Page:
A high-pitched critic of economic conditions in the United States, Facio takes a conspicuously more charitable view of life in Castroite Cuba. Long a faithful supporter of Cuba's Stalinist regime, Facio is an active member in the National Network on Cuba. A windmill for pro-Castro propaganda, the NNOC regularly features statements from Cuban officials on its website, and maintains that "[n]early all of the U.S. government's charges against Cuba's human rights record are simply untrue." In addition to plumping for the Cuban government, Facio has in the past traveled there with students. Facio has led a delegation of 100 activists culled from far-leftist student groups like the Venceremos Brigade, an unabashed shill for the Castro dictatorship, to Havana for a leftist convention called International Woman's Conference.

Facio's fellow specialist in Chicano studies is Arturo Aldama. Hired by CU in the summer of 2003, Aldama is co-chair of CU's Chancellors Advisory Committee on Minority Affairs, in which capacity he rails against the allegedly pervasive discrimination against Latino's inside the university. In a recent interview in the CU student newspaper, the Campus Press, he lashed out at the "environment of hostility" that minority faculty members allegedly face. "We live in a very diverse state but we hardly have any Latino faculty, or women of color in our faculty," Aldama explained. "We want the diversity of CU to reflect the diversity of the U.S. and the state of Colorado." This argument is also the subject of Aldama's book, Disrupting Savagism: Intersecting Chicana/o, Mexican Immigrant, and Native American Struggles for Self-Representation, which contains such chapter titles as "Millennial Anxieties: Borders, Violence, and the Struggle for Chicana and Chicano Subjectivity."

Like his colleagues at the Department of Ethnic Studies, Aldama also takes his leftist politics into his classroom. In the spring of 2004, for example, Aldama taught a class which visibly blurred the line between education and activism. The class was presented as "a creative writing workshop on the ethnic spoken word, featuring the work of Puerto Rican, African American and other poets focusing on social change." (Also like his colleagues, Aldama refused to comment for this article. Instead, Aldama sent us an email attacking Front Page Editor-in-Chief David Horowitz, writing, "I admire immensely his ideological and racial fascism and its centrality to intellectual diversity.")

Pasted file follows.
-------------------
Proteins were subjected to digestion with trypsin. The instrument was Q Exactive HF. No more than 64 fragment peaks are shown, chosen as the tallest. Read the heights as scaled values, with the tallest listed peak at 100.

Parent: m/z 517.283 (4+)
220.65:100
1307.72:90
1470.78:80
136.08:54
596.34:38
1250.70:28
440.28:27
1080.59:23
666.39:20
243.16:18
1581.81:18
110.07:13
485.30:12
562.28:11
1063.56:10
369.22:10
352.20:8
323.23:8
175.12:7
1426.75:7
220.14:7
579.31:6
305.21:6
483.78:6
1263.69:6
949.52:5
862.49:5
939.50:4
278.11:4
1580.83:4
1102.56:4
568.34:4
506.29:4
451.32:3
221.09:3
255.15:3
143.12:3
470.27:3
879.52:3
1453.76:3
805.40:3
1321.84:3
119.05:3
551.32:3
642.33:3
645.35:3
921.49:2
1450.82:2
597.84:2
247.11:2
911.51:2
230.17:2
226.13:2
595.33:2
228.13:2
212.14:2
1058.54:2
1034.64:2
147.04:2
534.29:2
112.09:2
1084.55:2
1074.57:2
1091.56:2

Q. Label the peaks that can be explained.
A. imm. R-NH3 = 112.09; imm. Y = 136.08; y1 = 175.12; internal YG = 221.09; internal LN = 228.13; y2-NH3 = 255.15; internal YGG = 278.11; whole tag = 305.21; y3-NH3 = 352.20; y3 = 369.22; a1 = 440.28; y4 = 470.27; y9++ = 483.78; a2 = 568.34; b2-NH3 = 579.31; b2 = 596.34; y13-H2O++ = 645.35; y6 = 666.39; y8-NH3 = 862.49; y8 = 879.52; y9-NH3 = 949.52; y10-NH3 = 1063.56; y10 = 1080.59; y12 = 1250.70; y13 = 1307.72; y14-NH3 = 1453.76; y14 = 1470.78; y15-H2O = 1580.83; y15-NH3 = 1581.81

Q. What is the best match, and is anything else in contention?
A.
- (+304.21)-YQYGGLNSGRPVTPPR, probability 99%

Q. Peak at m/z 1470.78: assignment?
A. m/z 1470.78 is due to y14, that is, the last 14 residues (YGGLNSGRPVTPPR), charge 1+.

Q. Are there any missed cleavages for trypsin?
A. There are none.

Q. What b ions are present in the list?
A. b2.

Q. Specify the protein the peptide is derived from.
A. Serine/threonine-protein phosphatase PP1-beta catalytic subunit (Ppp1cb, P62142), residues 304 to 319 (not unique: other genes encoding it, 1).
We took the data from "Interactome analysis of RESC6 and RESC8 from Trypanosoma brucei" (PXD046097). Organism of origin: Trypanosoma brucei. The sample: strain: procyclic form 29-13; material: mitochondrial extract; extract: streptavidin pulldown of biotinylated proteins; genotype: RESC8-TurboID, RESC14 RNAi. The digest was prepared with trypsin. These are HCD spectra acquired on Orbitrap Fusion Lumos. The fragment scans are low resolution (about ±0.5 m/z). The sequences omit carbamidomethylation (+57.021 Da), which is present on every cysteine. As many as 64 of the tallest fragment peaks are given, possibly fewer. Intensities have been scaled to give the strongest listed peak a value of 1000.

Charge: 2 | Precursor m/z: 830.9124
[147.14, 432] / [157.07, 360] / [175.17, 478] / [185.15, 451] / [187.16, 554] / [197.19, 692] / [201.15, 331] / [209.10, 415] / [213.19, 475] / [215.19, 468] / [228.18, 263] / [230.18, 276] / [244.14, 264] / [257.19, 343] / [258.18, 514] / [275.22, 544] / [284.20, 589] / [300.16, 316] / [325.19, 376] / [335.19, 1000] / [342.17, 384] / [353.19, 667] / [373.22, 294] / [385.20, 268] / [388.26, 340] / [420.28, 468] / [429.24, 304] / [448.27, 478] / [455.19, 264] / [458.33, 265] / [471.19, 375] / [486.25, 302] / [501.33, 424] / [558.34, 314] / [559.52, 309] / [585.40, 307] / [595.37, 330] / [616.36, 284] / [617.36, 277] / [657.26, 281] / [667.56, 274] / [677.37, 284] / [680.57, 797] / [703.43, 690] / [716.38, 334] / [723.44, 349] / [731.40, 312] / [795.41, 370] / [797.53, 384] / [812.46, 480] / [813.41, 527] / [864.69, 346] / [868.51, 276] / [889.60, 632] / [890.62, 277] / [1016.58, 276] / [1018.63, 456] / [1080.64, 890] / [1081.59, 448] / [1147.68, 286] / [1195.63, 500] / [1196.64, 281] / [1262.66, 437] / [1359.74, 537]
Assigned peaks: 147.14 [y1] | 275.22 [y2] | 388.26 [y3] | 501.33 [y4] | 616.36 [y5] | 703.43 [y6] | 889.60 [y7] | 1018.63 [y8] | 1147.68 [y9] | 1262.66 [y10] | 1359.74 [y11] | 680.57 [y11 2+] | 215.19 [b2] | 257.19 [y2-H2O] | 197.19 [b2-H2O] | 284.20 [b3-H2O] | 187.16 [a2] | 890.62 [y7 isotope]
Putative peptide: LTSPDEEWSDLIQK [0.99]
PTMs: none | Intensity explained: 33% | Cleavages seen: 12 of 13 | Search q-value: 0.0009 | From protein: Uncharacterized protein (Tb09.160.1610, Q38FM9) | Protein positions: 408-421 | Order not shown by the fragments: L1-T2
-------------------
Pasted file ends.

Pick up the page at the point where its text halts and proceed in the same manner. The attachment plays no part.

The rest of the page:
Amidst the tempest surrounding Ward Churchill, Aldama emerged as the besieged radical's most vocal apologists. When critics called attention to the multifarious inaccuracies, distortions and arrant falsehoods in Churchill's work, Aldama rallied to Churchill's side. "He's impeccable on his sources and known for his empirical and archival-based methodologies," Aldama told the Denver Post. "Whether you agree with it [Churchill's work] or not, it's always been praised for academic rigor. He has 400 footnotes per chapter." Aldama offered no comment on the observation, made by Churchill's critics, that Churchill's footnotes suffered from the same faults as the texts to which he so zealously appended them.

One explanation for Aldama's enthusiastic defense of Churchill is that his views, at least with respect to the United States and the putative evils of its foreign policy, accord in all the essentials with the fevered propaganda spouted by the disgraced former head of the department. Writing in April 2003 in the leftist online magazine Bad Subjects, Aldama published an attack on the U.S.-led military campaign in Iraq that could have been penned by Churchill himself. Aldama began by lambasting American media outlets, which, as he saw it, were uniformly in favor of the war, writing: "I want to look at the attempts by the state and by corporate-driven media to manipulate and coerce its body politic into becoming docile entertainment consumers of US military hegemony." Elsewhere in the article, Aldama excoriated the U.S. military efforts in a manner that was strikingly reminiscent of the anti-American diatribe that was Churchill's notorious essay. "Spin doctors," Aldama theorized, "are paid to continue the jingoism that has marked Bush's pseudo-populist presidency, especially post-9/11, to mitigate/justify/applaud/deny the violence of shrapnel-ripped skulls and buildings, groundwater poisoned for decades, the trauma of a bomb's noise and the anxiety of impending death that scar children's psyches as I write, death by friendly fire, the bombing of open markets and hospitals, and the use of scatter bombs."